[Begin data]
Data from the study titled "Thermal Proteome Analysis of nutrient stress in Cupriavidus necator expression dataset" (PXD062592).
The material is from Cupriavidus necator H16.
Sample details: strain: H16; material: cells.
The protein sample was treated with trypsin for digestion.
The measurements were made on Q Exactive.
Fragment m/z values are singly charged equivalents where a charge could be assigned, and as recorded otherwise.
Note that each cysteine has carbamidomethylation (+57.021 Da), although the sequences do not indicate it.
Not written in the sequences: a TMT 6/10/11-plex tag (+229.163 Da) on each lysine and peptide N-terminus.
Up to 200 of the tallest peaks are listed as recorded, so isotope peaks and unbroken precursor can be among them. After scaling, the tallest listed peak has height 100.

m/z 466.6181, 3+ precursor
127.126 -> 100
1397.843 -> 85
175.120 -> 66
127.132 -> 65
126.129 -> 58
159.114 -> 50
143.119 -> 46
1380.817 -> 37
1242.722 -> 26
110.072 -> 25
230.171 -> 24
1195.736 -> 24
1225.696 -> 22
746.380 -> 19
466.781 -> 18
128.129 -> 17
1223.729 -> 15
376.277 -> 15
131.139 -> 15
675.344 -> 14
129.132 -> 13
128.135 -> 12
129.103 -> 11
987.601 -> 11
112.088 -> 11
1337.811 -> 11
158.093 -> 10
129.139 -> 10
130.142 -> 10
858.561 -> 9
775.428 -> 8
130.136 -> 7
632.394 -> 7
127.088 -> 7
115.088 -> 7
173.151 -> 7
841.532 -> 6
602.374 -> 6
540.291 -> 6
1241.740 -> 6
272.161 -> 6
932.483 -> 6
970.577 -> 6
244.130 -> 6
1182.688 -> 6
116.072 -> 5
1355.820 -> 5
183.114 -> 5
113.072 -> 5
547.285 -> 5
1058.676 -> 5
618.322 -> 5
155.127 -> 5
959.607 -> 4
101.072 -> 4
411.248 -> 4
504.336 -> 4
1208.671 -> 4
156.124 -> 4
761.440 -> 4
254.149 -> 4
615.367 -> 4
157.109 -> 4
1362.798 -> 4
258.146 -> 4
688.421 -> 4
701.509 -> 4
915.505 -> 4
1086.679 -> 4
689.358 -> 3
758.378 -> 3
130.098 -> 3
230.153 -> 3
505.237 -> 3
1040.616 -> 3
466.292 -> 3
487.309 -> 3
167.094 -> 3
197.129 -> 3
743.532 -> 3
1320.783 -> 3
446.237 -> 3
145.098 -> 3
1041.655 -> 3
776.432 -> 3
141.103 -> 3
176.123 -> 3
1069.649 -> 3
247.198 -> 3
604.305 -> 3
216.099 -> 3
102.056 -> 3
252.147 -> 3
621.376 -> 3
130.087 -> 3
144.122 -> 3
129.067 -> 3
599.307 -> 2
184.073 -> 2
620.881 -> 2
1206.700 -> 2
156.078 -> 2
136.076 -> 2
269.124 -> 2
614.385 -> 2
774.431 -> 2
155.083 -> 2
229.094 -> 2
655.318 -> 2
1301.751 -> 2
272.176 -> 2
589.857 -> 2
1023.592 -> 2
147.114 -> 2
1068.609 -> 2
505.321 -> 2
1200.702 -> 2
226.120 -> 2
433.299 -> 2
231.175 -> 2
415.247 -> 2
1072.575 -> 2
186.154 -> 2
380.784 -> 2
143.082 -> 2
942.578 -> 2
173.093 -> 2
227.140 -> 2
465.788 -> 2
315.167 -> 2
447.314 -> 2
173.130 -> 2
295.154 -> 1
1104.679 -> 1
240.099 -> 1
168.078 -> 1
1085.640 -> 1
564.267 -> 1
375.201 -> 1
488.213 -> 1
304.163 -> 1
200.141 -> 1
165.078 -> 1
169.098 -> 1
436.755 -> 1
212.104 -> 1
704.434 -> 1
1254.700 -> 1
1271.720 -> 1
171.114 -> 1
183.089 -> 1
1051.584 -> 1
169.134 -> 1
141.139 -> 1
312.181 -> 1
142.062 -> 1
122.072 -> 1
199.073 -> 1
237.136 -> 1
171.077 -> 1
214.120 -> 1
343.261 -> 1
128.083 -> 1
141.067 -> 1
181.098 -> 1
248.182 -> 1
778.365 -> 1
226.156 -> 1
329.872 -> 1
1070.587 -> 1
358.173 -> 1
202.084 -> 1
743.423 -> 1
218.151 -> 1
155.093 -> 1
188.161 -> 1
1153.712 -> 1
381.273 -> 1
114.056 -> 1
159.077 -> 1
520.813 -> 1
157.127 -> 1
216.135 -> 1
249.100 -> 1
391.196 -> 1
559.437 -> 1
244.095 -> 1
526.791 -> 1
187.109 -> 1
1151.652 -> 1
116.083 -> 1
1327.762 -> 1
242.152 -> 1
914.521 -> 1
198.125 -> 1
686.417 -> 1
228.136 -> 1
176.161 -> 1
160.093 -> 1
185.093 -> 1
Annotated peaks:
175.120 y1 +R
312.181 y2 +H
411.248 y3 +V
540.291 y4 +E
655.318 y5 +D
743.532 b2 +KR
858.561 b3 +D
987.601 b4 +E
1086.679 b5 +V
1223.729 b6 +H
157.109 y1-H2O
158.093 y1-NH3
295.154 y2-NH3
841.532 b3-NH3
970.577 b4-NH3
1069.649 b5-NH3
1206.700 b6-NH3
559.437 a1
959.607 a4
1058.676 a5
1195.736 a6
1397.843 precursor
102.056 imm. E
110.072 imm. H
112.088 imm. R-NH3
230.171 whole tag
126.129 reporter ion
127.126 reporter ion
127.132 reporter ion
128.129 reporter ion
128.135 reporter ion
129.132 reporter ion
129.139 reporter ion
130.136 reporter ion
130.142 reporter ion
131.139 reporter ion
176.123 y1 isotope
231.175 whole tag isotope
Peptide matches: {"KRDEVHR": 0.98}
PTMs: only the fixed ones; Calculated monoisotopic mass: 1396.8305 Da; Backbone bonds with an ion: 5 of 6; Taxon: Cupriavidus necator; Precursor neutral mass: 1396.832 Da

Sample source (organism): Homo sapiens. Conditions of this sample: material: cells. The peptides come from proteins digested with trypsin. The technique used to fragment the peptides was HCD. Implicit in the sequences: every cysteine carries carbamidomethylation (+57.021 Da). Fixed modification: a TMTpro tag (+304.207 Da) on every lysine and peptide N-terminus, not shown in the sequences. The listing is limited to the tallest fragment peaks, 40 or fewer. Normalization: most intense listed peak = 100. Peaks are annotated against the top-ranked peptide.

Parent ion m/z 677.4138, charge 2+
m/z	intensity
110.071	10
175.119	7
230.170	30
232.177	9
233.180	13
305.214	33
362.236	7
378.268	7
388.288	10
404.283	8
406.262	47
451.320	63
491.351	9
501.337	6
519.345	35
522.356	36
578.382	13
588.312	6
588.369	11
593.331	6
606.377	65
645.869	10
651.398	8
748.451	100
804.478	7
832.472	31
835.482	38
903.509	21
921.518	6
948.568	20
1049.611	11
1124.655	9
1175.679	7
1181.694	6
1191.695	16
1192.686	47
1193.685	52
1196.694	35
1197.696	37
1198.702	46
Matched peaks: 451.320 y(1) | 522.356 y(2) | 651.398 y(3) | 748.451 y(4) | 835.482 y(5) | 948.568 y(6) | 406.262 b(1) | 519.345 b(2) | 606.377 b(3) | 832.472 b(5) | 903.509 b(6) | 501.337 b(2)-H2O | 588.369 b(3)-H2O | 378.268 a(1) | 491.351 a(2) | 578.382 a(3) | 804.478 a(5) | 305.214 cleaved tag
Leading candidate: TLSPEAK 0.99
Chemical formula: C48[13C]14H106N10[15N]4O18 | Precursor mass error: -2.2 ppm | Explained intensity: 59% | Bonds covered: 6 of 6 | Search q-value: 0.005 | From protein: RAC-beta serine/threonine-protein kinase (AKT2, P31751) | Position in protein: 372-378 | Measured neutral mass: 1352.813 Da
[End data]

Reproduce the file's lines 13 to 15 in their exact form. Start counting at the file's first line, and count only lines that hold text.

175.120 -> 66
127.132 -> 65
126.129 -> 58